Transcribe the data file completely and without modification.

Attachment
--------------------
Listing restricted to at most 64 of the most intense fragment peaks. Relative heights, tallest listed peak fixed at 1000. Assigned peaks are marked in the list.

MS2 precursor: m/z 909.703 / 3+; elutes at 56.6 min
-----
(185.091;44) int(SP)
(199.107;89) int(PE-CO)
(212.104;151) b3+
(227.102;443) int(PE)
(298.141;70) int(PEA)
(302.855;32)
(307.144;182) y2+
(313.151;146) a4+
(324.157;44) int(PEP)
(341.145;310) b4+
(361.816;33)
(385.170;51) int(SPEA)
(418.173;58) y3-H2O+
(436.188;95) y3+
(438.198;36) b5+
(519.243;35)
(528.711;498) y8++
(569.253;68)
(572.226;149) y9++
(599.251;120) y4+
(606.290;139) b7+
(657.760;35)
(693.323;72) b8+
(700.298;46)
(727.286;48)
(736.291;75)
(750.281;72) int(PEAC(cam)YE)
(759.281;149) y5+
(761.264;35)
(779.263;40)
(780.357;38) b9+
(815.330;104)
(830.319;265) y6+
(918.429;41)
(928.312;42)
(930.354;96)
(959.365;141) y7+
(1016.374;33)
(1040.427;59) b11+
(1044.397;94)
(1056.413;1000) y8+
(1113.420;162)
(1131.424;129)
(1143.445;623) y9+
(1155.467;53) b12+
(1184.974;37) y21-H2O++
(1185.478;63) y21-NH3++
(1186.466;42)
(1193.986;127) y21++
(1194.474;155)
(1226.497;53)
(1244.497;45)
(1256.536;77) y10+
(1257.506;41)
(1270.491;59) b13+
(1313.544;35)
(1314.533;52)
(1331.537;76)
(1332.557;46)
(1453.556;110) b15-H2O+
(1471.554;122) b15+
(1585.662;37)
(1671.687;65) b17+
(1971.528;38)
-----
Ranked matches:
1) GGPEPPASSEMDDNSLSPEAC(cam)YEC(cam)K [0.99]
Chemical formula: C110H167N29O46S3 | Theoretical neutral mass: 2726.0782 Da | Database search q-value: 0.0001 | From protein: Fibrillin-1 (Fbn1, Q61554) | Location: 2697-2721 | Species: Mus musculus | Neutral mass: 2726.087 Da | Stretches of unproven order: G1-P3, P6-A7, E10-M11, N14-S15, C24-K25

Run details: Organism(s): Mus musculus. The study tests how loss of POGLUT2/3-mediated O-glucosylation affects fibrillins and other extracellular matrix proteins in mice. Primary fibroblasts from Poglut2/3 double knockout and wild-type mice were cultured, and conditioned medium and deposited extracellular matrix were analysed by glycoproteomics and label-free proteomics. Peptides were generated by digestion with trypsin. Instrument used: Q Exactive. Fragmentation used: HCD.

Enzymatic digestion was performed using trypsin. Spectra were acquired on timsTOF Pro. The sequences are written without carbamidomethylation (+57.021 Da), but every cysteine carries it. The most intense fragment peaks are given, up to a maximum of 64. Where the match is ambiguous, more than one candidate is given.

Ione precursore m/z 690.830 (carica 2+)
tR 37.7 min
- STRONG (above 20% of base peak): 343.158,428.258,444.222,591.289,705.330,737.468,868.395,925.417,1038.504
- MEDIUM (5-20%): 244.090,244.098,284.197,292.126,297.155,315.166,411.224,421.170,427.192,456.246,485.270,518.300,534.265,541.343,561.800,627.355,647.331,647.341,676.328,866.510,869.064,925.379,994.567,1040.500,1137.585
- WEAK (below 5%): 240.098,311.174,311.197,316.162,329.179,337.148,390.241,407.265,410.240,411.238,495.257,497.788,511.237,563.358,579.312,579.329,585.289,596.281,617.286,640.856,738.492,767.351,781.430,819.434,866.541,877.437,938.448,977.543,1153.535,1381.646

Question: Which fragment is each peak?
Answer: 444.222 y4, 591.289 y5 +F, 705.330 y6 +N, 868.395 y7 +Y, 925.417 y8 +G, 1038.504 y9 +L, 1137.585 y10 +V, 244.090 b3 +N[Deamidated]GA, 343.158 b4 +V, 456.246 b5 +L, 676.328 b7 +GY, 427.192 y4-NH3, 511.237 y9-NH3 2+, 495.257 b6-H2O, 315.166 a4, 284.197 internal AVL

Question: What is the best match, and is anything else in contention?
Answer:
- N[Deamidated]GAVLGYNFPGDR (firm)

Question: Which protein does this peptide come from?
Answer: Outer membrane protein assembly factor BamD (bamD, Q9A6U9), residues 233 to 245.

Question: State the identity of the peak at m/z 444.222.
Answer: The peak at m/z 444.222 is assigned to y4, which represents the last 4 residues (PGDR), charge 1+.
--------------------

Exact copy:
Listing restricted to at most 64 of the most intense fragment peaks. Relative heights, tallest listed peak fixed at 1000. Assigned peaks are marked in the list.

MS2 precursor: m/z 909.703 / 3+; elutes at 56.6 min
-----
(185.091;44) int(SP)
(199.107;89) int(PE-CO)
(212.104;151) b3+
(227.102;443) int(PE)
(298.141;70) int(PEA)
(302.855;32)
(307.144;182) y2+
(313.151;146) a4+
(324.157;44) int(PEP)
(341.145;310) b4+
(361.816;33)
(385.170;51) int(SPEA)
(418.173;58) y3-H2O+
(436.188;95) y3+
(438.198;36) b5+
(519.243;35)
(528.711;498) y8++
(569.253;68)
(572.226;149) y9++
(599.251;120) y4+
(606.290;139) b7+
(657.760;35)
(693.323;72) b8+
(700.298;46)
(727.286;48)
(736.291;75)
(750.281;72) int(PEAC(cam)YE)
(759.281;149) y5+
(761.264;35)
(779.263;40)
(780.357;38) b9+
(815.330;104)
(830.319;265) y6+
(918.429;41)
(928.312;42)
(930.354;96)
(959.365;141) y7+
(1016.374;33)
(1040.427;59) b11+
(1044.397;94)
(1056.413;1000) y8+
(1113.420;162)
(1131.424;129)
(1143.445;623) y9+
(1155.467;53) b12+
(1184.974;37) y21-H2O++
(1185.478;63) y21-NH3++
(1186.466;42)
(1193.986;127) y21++
(1194.474;155)
(1226.497;53)
(1244.497;45)
(1256.536;77) y10+
(1257.506;41)
(1270.491;59) b13+
(1313.544;35)
(1314.533;52)
(1331.537;76)
(1332.557;46)
(1453.556;110) b15-H2O+
(1471.554;122) b15+
(1585.662;37)
(1671.687;65) b17+
(1971.528;38)
-----
Ranked matches:
1) GGPEPPASSEMDDNSLSPEAC(cam)YEC(cam)K [0.99]
Chemical formula: C110H167N29O46S3 | Theoretical neutral mass: 2726.0782 Da | Database search q-value: 0.0001 | From protein: Fibrillin-1 (Fbn1, Q61554) | Location: 2697-2721 | Species: Mus musculus | Neutral mass: 2726.087 Da | Stretches of unproven order: G1-P3, P6-A7, E10-M11, N14-S15, C24-K25

Run details: Organism(s): Mus musculus. The study tests how loss of POGLUT2/3-mediated O-glucosylation affects fibrillins and other extracellular matrix proteins in mice. Primary fibroblasts from Poglut2/3 double knockout and wild-type mice were cultured, and conditioned medium and deposited extracellular matrix were analysed by glycoproteomics and label-free proteomics. Peptides were generated by digestion with trypsin. Instrument used: Q Exactive. Fragmentation used: HCD.

Enzymatic digestion was performed using trypsin. Spectra were acquired on timsTOF Pro. The sequences are written without carbamidomethylation (+57.021 Da), but every cysteine carries it. The most intense fragment peaks are given, up to a maximum of 64. Where the match is ambiguous, more than one candidate is given.

Ione precursore m/z 690.830 (carica 2+)
tR 37.7 min
- STRONG (above 20% of base peak): 343.158,428.258,444.222,591.289,705.330,737.468,868.395,925.417,1038.504
- MEDIUM (5-20%): 244.090,244.098,284.197,292.126,297.155,315.166,411.224,421.170,427.192,456.246,485.270,518.300,534.265,541.343,561.800,627.355,647.331,647.341,676.328,866.510,869.064,925.379,994.567,1040.500,1137.585
- WEAK (below 5%): 240.098,311.174,311.197,316.162,329.179,337.148,390.241,407.265,410.240,411.238,495.257,497.788,511.237,563.358,579.312,579.329,585.289,596.281,617.286,640.856,738.492,767.351,781.430,819.434,866.541,877.437,938.448,977.543,1153.535,1381.646

Question: Which fragment is each peak?
Answer: 444.222 y4, 591.289 y5 +F, 705.330 y6 +N, 868.395 y7 +Y, 925.417 y8 +G, 1038.504 y9 +L, 1137.585 y10 +V, 244.090 b3 +N[Deamidated]GA, 343.158 b4 +V, 456.246 b5 +L, 676.328 b7 +GY, 427.192 y4-NH3, 511.237 y9-NH3 2+, 495.257 b6-H2O, 315.166 a4, 284.197 internal AVL

Question: What is the best match, and is anything else in contention?
Answer:
- N[Deamidated]GAVLGYNFPGDR (firm)

Question: Which protein does this peptide come from?
Answer: Outer membrane protein assembly factor BamD (bamD, Q9A6U9), residues 233 to 245.

Question: State the identity of the peak at m/z 444.222.
Answer: The peak at m/z 444.222 is assigned to y4, which represents the last 4 residues (PGDR), charge 1+.